Michael Berg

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Michael Berg

Michael Berg (born March 3, 1945) is an American activist and politician who was a candidate for the United States House of Representatives in the State of Delaware on the Green Party ticket in the 2006 midterm elections. He is most well known as the father of Nick Berg, one of the first American civilians to be abducted and beheaded by insurgents in Iraq.

Early life[edit]

Michael Berg was born in Philadelphia, Pennsylvania. Berg accepted a Bachelor of Arts degree in English literature and a teaching certificate at Bucknell University in 1967, and a master’s degree in education from Temple University in 1969.

Berg, a longtime antiwar activist, was involved in the protests against the Vietnam War beginning in 1965. According to his website, "In 1991, when the United States invaded Iraq in the Gulf War, Berg intensified his protest activities despite reprimands from his school's administrator. He has protested the Bush administration's invasion of Iraq as well, organizing local marches, protests, and vigils and traveling to Washington, D.C."[1]

Son's death[edit]

Berg's son Nick, a telecommunications contractor, was detained in Iraq for 13 days in March 2004 by U.S. military and the Federal Bureau of Investigation.[2][3] After his release and after refusals to return to the States with help from U.S. government, and in the aftermath of the Abu Ghraib revelations[citation needed], Nick was abducted and murdered by Islamic militants on May 7, 2004. A video of his decapitation was posted on the internet, leading to international media coverage of Michael Berg, his family, and his antiwar stance.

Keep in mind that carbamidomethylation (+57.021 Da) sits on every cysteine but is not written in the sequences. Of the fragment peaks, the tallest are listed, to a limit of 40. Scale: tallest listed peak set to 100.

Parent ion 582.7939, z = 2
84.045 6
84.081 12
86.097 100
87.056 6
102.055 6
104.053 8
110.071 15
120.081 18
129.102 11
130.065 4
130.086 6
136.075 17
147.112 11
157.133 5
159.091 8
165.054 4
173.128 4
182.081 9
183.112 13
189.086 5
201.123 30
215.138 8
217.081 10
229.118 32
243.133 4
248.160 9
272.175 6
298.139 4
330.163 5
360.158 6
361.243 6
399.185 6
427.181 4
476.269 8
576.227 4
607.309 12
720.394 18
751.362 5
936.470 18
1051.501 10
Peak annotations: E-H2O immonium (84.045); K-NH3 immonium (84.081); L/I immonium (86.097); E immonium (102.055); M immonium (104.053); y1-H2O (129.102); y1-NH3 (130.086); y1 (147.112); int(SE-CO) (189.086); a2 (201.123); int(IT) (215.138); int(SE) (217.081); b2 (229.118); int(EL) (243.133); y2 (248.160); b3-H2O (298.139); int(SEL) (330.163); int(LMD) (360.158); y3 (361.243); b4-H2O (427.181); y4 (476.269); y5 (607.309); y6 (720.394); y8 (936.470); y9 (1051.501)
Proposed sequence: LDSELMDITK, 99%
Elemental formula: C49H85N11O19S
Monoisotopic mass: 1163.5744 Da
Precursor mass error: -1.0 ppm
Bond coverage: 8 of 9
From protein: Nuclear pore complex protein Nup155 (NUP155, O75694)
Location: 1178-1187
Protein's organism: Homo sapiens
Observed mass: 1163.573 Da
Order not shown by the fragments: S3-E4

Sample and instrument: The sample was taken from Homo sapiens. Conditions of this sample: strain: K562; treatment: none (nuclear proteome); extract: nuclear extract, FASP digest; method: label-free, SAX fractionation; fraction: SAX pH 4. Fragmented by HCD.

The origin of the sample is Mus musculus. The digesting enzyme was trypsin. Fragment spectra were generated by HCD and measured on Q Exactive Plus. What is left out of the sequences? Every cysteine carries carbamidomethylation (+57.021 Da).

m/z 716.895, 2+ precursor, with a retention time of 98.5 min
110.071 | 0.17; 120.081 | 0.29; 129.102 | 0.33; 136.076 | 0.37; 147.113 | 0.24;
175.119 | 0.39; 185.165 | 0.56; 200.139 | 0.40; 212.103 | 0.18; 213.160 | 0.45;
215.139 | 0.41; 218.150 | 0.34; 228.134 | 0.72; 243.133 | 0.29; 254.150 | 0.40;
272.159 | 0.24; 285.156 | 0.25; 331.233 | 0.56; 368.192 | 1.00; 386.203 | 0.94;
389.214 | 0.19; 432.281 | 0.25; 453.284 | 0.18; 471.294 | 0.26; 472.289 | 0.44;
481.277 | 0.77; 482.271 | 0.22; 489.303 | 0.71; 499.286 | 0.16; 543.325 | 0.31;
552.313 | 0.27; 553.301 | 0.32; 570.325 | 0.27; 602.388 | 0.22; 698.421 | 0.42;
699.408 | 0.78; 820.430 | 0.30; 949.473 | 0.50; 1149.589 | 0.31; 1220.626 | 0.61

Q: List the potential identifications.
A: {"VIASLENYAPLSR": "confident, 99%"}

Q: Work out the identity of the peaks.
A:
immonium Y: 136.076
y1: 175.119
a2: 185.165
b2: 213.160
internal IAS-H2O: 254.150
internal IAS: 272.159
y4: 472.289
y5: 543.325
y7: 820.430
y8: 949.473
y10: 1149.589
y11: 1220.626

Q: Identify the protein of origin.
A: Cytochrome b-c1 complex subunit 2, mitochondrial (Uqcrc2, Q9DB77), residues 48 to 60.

Berg has blamed former U.S. President George W. Bush and former U.S. Defense Secretary Donald H. Rumsfeld for his son's death.[4][5]

Political career[edit]

In August 2004 Michael Berg was presented with the Courageous Resister Award at New York University.[6] A year later he received the Adele Dwyer St. Thomas of Villanova Peace Award.[7]

In 2005 Berg moved from Chester County, Pennsylvania, to Wilmington, Delaware, where he registered as a member of the Green Party. According to Democracy Now!, he said he was approached by representatives of the Democratic Party but would run with the Green Party because: "the Democrats have the money to get the message out, but they have the wrong message."[8]

In the 2006 race for Delaware's at-large congressional district seat in the United States House of Representatives, Berg ran as the Green Party candidate. He challenged incumbent Michael N. Castle of the Republican Party, along with Dennis Spivack of the Democratic Party, and Karen M. Hartley-Nagle of the Independent Party. Castle was reelected with 57 percent of the total vote. According to his campaign website, Berg received 4,463 votes or 1.8 percent of the total vote.

A documentary was filmed focusing on Berg's campaign titled Keeping the Peace. It premiered at the Philadelphia Independent Film Festival in 2009 and won the Audience Award.

See also[edit]


  1. ^ Political News And Information
  2. ^ http://www.cnn.com/2004/WORLD/meast/05/13/berg.friends/
  3. ^ http://news.bbc.co.uk/2/hi/middle_east/3712421.stm
  4. ^ Reuters: "Father of beheaded man blames Bush, not Zarqawi". Archived from the original on June 15, 2006. Retrieved 2006-06-09. CS1 maint: discouraged parameter (link) CS1 maint: bot: original URL status unknown (link) June 8, 2006.
  5. ^ Soledad O'Brien (June 8, 2006). "Beheaded man's father: Revenge breeds revenge" (Interview). CNN. Retrieved 2006-09-13. CS1 maint: discouraged parameter (link)
  6. ^ "Unconventional Heroes: An Evening of Performance to Honor Courageous Resisters". Refuse & Resist. 2006. Archived from the original on 2007-01-02. Retrieved 2006-09-13. CS1 maint: discouraged parameter (link)
  7. ^ "Center for Peace and Justice Education". Villanova University. January 24, 2006. Archived from the original on September 7, 2006. Retrieved 2006-09-13. CS1 maint: discouraged parameter (link)
  8. ^ "Michael Berg Announces Congressional Run". Headlines for March 30, 2006. Democracy Now!. March 30, 2006. Archived from the original on September 14, 2006. Retrieved 2006-09-13. CS1 maint: discouraged parameter (link)

External links[edit]